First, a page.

Selling Art – Eight Awesome Tips on How to Sell More Art
Selling art is a process.
Knowing how to sell art effectively is a learned skill. Helping collectors get enthused about buying your art takes practice. But, the good news is any determined person can do this.
Know the steps. Practice them often. Perform the steps. Repeat.
It’s a glorious thing when a new buyer loves a piece of art and immediately purchases it with little or no effort from the seller. If you have been selling art in the business for any length of time, you know very few sales just jump in your lap.
Here are some useful observations I have picked up that help in selling art. Whether these thoughts or new or refreshing to you, my experience shows the need for such information remains constant.
1. Attitude: You don’t have to be humble. In fact, it’s not recommended. However, it’s worse to be condescending and arrogant. Attitude will either work for or against your attempts at selling art.
No one likes a no-it-all. Don’t lord your superior art knowledge over others. It’s not impressive; it’s annoying.
Be as likable as you can. Not phony. Just you being comfortable being you. Here is a suggestion to help you be comfortable and confident.
Practice getting centered with deep breaths.
Visualize after handling the worst thing that can happen that everything is still okay.
Then fully accept you are capable of handling the best outcome you can imagine.
Now you’re ready!
While you don’t have to be likable, you at least need to be accessible and willing to communicate with potential collectors, gallerists, and the media.
When you do talk, keep negative opinions to yourself, especially about other artists’ work, how unfair the “system” is, or anything else that paints you in a whiny loser light. It’s not what people buying art or interested in helping want to hear.
2. Pricing Issues: When your art is on display at shows, openings, in your studio, or online, it means it is up for sale. Make it easy to find and understand your prices. Whenever possible, have someone available to answer questions about the art and how to buy it. Selling art means being involved in the sales process; that’s you or someone who you trust to represent you. Success in selling art doesn’t happen on wishful thinking, it happens on intentions and actions.
Be transparent and consistent with your art pricing. You don’t want galleries or other collectors finding out you are selling art at low-ball prices. Never price gouge when you think you have a well-heeled buyer interested in your work. Do the research so your work is priced competitively. When you overprice your work, you lose sales. Price your work too low and you are leaving money on the table.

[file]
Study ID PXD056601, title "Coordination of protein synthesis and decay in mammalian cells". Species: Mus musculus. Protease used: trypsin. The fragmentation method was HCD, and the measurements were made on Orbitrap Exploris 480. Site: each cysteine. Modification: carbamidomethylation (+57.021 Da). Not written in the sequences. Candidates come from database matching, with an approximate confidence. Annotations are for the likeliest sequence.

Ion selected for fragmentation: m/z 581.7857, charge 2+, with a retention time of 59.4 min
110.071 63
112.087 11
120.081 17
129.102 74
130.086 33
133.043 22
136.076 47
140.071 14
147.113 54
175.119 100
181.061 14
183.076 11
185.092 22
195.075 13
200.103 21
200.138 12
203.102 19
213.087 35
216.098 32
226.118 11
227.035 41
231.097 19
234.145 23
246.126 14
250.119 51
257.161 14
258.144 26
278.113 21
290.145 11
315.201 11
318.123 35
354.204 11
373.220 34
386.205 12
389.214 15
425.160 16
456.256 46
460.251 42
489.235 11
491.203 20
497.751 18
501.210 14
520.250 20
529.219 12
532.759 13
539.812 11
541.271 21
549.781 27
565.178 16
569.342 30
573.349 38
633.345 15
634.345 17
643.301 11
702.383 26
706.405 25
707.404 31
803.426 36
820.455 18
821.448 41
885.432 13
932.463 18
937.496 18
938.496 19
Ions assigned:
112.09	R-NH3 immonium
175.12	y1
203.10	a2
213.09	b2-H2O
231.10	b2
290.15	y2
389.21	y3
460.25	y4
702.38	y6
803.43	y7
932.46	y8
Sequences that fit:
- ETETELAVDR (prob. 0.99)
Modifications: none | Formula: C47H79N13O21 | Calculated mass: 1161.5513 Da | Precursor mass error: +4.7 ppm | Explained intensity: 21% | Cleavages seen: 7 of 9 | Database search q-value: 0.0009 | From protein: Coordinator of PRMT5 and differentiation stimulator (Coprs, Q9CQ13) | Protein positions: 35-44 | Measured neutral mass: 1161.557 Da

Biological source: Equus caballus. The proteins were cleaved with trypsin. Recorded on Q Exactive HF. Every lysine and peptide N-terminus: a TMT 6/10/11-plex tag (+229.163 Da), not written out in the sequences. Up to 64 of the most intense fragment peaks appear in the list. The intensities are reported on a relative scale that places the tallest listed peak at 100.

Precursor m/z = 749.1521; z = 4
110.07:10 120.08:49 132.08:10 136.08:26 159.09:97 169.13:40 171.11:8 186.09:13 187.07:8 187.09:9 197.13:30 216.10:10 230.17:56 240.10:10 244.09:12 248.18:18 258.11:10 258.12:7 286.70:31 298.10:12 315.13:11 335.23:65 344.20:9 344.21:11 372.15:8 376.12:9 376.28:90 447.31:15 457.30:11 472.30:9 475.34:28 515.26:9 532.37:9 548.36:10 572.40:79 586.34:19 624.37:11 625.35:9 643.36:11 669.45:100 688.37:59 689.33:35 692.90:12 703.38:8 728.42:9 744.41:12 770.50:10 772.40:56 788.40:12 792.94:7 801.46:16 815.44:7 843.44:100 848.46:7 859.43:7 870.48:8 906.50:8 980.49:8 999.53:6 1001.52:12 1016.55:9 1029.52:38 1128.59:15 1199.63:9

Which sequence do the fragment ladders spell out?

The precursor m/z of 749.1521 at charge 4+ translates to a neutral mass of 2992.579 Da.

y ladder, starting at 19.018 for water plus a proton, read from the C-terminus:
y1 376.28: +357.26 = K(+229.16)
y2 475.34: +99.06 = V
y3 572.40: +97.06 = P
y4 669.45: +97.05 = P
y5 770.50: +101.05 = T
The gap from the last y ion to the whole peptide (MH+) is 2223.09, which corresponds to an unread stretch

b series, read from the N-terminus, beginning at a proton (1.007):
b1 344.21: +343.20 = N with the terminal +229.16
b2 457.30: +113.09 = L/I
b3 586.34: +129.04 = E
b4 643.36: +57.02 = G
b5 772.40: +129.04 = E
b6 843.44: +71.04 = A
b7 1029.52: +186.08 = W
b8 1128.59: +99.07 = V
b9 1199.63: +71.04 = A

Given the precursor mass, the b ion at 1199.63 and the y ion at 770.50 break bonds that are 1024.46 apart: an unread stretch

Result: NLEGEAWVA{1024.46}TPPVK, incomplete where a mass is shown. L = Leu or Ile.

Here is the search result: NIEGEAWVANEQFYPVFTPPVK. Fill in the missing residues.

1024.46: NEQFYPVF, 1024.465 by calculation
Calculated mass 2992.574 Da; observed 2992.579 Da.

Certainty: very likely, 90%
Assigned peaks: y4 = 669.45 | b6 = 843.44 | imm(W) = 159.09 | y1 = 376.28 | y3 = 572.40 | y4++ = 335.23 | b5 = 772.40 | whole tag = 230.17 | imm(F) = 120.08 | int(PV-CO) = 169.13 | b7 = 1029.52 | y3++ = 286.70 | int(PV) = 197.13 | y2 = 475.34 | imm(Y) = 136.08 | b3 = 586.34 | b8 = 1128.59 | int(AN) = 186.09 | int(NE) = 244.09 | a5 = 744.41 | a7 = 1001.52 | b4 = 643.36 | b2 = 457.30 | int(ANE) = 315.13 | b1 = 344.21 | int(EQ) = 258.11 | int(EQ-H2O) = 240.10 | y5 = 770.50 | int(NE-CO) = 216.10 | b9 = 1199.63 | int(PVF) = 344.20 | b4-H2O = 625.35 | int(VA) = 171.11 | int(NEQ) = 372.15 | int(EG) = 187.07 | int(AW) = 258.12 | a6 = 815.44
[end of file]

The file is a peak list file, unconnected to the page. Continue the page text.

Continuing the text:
Effectively selling art requires you learn negotiation skills. A properly prepared negotiator includes a reasonable discount. Understand you will get low price offers and be prepared to haggle a bit. Don’t take offense at an offer for your work that is low. It’s not personal; it is a negotiation tactic. I will take a low offer versus an “I’ll think about it” reply every time.
Don’t leave a sale on the table because you have no discount to offer. Use the negotiation to get a commitment from the buyer. If I can work out this lower price, will you purchase the art today? Pushing back shows you have some moxie and are not a pushover.
Don’t let your opinion about various pieces enter into the conversation or into your selling art dialogue. Don’t recommend someone a bargain price on a piece you don’t like. It might be the one they love the most.
To get up-to-date information on pricing giclees, see my How to Price Art Prints ebook.
3. Email Marketing: In selling, if you have failed to make the sale now, don’t hand out brochures, or business cards, get an email address and follow up promptly and professionally. Once you have a prospect, you have to work it, or they will lose interest. Have a systematized approach to consistently and persistently follow up with interested buyers.
4. Presentation: You have one chance to make a favorable impression. When buyers come to your booth, studio, website or gallery, they form an immediate judgment about how things are organized. This is simultaneous to their investigating your available art.
If they find things are disorganized, or art that is not properly displayed, it detracts from you putting your art in the “best light.” Don’t allow distractions from the art buying experience. This includes employees or friends who are goofing off, on a cell phone, and otherwise disengaged from the fact you are selling art.